Integrated Pest Management (IPM) Part II: Climbing the Ladder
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Integrated Pest Management (IPM) Part II: Climbing the Ladder

By Tamara Galbraith (TexasTam)May 3, 2008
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So I was sitting out on the patio one evening enjoying a lovely glass of Cabernet when my husband appeared in the back doorway. What are you doing? he asked, looking a tad perplexed. I thought you were out here gardening. I am, I replied. Im currently honing my Integrated Pest Management techniques.

Gardening picture

To be sure, the hardest part of employing IPM in the landscape is learning to relax. We have all been conditioned to reach for the pesticide as soon as an evil bug appears on our beloved plants. Now we're being told we have to actually watch and do nothing while aphids chow down on our roses?!?

Well, yes and no. But doing nothing is always the preferred choice of action in IPM, much as gardeners hate to hear it. However, if doing nothing eventually results in your $100 brugmansia being covered with mealybugs, you need to form a plan of action by climbing what I call the IPM Action Ladder.

The first rung of the IPM Action Ladder is, again, doing nothing. Let's say you spot a single squash bug in your veggie garden, but there's no sign of damage (yet), no evidence of egg laying, no hungry little squash bug nymphs, nothing. You also see a big robin lurking around the veggie garden. In this case, make a mental note to keep an eye on the area where you saw the squash bug, but don't panic. Tell the robin he is free to dine on squash bugs whenever he likes.

A week later you see five squash bugs along with some wilting and sucking damage evident on a few leaves of your zucchini, plus some squash bug eggs. At this point, advancement to the next rung of the Action Ladder is advisable in the form of mechanical control.

Pluck the adult bugs off with a gloved hand and throw them in a bucket of soapy water to kill them. (Or better yet, tell your kids you'll pay them a quarter for every squash bug they pick off and kill.) Remove any leaves with damage and/or eggs and throw them away.

You may want to consider covering the plants with a row cover at this point. Or maybe try sticky traps. Or use what is called a repellant plant, such as marigolds or radishes, around the crop plants.

As always, be sure to keep your garden area clean by picking up and disposing of all dead plant debris.

Ok, a week passes and you see two squash bugs, no eggs and no additional wilting or damage. Congratulations - the situation hasn't gotten worse, and that's a good thing. You pluck the two remaining offenders off, destroy them and celebrate your success. Continue to keep an eye on the area, however.

How about a more drastic situation? For example, you go on vacation for two weeks and return home to discover that the squash bugs have now rented your vegetable garden out to all of their friends and relatives. Emergency measures are certainly called for, but continue to resist the urge to reach for the most powerful stuff you can find. Instead, identify exactly what pests you're dealing with and do some research into what the least toxic pesticide is targeted to control them. A blast from the hose or a release of lady beetles may do a world of good.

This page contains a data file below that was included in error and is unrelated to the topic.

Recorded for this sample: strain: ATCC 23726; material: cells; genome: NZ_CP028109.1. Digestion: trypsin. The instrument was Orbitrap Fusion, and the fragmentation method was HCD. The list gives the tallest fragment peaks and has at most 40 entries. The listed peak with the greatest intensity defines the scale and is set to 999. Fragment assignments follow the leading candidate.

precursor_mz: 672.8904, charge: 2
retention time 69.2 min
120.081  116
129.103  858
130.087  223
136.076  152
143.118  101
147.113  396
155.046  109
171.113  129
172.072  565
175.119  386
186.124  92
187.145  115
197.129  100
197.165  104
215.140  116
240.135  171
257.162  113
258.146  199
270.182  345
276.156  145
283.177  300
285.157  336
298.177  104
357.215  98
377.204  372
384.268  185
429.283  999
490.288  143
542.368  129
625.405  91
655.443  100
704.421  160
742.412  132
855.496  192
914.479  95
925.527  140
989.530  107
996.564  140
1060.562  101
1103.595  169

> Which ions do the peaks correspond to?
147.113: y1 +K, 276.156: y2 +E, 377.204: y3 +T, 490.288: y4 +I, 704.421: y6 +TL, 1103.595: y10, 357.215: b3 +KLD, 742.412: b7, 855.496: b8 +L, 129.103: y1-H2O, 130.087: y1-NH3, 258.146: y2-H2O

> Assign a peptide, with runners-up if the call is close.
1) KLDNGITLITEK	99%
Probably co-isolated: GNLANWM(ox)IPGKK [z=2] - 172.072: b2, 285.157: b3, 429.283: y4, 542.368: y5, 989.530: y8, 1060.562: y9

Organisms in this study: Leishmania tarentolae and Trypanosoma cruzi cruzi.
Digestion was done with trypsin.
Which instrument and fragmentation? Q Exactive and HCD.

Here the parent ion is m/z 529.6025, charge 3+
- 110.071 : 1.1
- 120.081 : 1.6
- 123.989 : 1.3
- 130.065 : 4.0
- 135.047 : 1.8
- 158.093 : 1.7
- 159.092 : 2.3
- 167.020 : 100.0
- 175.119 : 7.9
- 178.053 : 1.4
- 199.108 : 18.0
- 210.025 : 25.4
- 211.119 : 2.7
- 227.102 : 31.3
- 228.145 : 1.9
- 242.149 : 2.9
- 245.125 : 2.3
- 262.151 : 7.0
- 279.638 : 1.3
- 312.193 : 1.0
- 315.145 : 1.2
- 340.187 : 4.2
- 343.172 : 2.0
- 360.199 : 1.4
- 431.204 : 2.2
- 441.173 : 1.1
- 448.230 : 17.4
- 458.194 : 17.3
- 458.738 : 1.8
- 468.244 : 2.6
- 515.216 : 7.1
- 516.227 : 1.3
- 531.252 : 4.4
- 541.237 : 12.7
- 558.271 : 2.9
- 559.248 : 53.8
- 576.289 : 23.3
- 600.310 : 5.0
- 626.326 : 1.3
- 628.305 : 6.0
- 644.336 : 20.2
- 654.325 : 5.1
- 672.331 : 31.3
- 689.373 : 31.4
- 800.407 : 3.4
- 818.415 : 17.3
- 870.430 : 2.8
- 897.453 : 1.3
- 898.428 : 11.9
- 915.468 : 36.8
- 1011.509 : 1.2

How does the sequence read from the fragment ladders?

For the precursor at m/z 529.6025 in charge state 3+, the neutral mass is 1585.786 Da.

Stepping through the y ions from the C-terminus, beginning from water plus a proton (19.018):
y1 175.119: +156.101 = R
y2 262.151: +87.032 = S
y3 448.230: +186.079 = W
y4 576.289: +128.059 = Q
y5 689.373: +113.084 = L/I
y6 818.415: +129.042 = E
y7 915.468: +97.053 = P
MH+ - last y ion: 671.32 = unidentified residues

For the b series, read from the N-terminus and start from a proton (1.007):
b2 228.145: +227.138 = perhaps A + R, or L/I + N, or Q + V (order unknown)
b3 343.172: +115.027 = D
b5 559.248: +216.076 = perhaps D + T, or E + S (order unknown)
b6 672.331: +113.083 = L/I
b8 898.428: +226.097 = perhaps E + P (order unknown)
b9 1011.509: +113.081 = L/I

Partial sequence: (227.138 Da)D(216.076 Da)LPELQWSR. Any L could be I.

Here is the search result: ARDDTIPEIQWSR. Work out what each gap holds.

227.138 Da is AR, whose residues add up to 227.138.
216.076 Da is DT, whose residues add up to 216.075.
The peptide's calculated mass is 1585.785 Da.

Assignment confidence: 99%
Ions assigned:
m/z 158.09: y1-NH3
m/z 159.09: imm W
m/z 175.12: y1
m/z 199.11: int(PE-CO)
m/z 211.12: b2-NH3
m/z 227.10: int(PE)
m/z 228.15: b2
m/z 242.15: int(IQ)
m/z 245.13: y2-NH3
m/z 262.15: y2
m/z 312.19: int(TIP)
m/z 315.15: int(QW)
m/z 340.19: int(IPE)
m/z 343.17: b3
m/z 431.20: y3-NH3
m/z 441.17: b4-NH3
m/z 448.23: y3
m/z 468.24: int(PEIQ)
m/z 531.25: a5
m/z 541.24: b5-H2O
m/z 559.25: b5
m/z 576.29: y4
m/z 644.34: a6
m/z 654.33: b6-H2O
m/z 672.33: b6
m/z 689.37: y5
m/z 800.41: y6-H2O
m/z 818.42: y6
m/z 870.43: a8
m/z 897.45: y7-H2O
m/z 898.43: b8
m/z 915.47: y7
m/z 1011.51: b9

Personally, my pesticide cabinet is pretty empty. I'm at a happy point where I just don't use very many pesticides, because a nice balance has finally been achieved in my gardens. Spiders, wasps, lady beetles and birds are welcome and plentiful since I don't use harsh chemicals that could harm them. As my reward, these wonderful creatures keep most of the bad bugs in check in my yard. When I do have a pest problem, it's usually my fault; I've let a plant get root bound in a too-small pot, I've neglected to water properly, etc.

As for the pesticides I do use: I find the oils, such as horticultural and Neem, to be wonderfully effective on sucking insects. If you go this route, be sure to only spray oils during the cooler part of the day when they can't burn plants or harm honeybees. Insecticidal soaps are also good (especially when combined with the oils) and very mild. For slugs, use iron phosphate pellets (like Sluggo or Escar-Go!), which rank very low in toxicity, so they're safe to use around people, pets and edibles. For caterpillars and fire ants, use Spinosad.

And please, this message always bears repeating: follow the label instructions on whatever garden substance you're using. Don't think stronger or more is better. Actually, I often make my mixes weaker than what's recommended to see if it will be effective at a less toxic level. Many times, the weaker solution is just as good.

In summary, know that IPM is only tough in that it asks you to show restraint, and to climb that Action Ladder one rung at a time whenever possible. That's good advice in many aspects of life, isn't it?

 


  About Tamara Galbraith  
Tamara GalbraithI am an avid organic gardener and former Master Gardener for Collin County, Texas. I enjoy growing nearly everything, from vegetables to herbs to tropicals. Lately I have been converting the flower beds in my Zone 8 home to all Texas natives. In my non-gardening spare time, I enjoy cooking, reading, birdwatching or hugging on either my sweet English hubby or our Golden Retriever, Monty.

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Discussion about this article:
SubjectTopic StarterRepliesViewsLast Post
How wise ivesco 1 14 May 6, 2008 2:10 PM
Good stuff doccat5 0 11 May 3, 2008 10:26 AM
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